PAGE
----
War of the Rebellion: Serial 089 Page 1130 OPERATIONS IN SE. VA. AND N. C. Chapter LIV.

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CONFEDERATE CORRESPONDENCE, ETC.

RICHMOND, VA., October 1, 1864.

President DAVIS:

On Thursday morning early the enemy assailed in force exterior line near Chaffin's, and captured and held Fort Harrison. Pressing onward toward city, they were repulsed with loss from Fort Gilmer and driven back, a small advance party of cavalry meantime approaching and threatening the interior line, and afterward retiring without attack. On following day,l under direction of General Lee, an assault made to recover Fort Harrison, though partially successful, failed; interior line now considered well guarded. A successful attack on the enemy on Squirrel Level road by Generals Heth and Hampton, resulting in severe punishment to enemy and capture of about 900 prisoners, is just reported, also several small but decided successes in East Tennessee and the Valley. In Valley now no enemy south of North River. Your telegrams of 28th and 30th attended to.

J. A. SEDDON,

Secretary of War.

[OCTOBER 1, 1864.-For Lee to Seddon, reporting engagement of Heth and Hampton with enemy on September 30, see Part I, p. 852.]

CHAFFIN'S, October 1, 1864.

(Received 6.10 p. m.)

Honorable J. A. SEDDON:

Your telegram received. General Gary has not sent to me for artillery, and if he has called upon General pemberton he should have sent it. Is General Pemberton in command of the artillery of the line of work, or who is?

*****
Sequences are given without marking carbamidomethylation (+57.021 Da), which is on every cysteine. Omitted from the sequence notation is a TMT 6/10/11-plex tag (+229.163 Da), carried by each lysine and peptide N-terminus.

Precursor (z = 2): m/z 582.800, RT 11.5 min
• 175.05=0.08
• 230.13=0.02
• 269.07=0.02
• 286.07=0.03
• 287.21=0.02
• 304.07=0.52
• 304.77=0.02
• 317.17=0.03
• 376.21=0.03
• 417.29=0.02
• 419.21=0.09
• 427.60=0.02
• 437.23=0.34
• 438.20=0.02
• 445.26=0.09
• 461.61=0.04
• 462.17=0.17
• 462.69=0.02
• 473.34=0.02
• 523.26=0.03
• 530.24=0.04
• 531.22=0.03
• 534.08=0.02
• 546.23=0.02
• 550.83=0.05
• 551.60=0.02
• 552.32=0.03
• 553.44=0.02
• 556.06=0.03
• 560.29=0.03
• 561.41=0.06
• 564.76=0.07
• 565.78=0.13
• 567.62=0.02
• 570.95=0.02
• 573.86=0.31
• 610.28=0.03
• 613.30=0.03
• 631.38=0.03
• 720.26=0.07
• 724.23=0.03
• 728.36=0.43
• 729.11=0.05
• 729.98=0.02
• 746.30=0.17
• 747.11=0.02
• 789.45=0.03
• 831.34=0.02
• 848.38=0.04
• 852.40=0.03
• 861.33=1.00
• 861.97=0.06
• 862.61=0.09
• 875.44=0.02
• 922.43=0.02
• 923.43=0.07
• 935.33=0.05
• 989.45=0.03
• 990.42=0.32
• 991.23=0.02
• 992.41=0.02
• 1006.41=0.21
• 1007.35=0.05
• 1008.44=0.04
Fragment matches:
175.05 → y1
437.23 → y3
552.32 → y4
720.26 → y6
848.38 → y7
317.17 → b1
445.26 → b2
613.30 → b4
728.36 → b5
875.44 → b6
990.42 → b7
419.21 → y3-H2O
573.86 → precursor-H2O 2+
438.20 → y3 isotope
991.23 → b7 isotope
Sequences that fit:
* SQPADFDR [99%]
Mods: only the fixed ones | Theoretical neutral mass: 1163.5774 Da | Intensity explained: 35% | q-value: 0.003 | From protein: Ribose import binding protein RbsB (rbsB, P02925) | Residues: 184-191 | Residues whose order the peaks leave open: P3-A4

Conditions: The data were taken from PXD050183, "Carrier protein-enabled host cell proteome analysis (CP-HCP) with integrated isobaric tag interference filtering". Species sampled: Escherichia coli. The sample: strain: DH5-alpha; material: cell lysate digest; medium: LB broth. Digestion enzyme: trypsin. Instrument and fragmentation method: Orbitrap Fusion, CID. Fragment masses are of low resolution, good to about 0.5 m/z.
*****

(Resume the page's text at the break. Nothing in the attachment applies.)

R. E. LEE.

HEADQUARTERS JOHNSON'S DIVISION,

Petersburg, Va., October 2, 1864.

Lieutenant Colonel JOHN M. OTEY,

Assistant Adjutant-General:

COLONEL: I have received your communication advising me that Wise's brigade had been ordered back, and that Lieutenant-General Hill suggests that it would perhaps be [better] to place it in reserve, as it may be wanted to-morrow. I shall conform to the suggestion, and shall place Wise's brigade in reserve to-night. I trust my motives and views will be rightly appreciated when I say that, as far as practicable, I would like to keep my command together, and fight the brigades of which it is composed together. I think my troops may do better service in this way, therefore, if equally satisfactory to the Lieutenant-General, I would prefer relieving a number of troops on my right, equal to the strength of Wise's brigade, and by this means enable General Mahone to have the command of his own troops instead of mine.

Very respectfully, your obedient servant,

B. R. JOHNSON,

Major-General.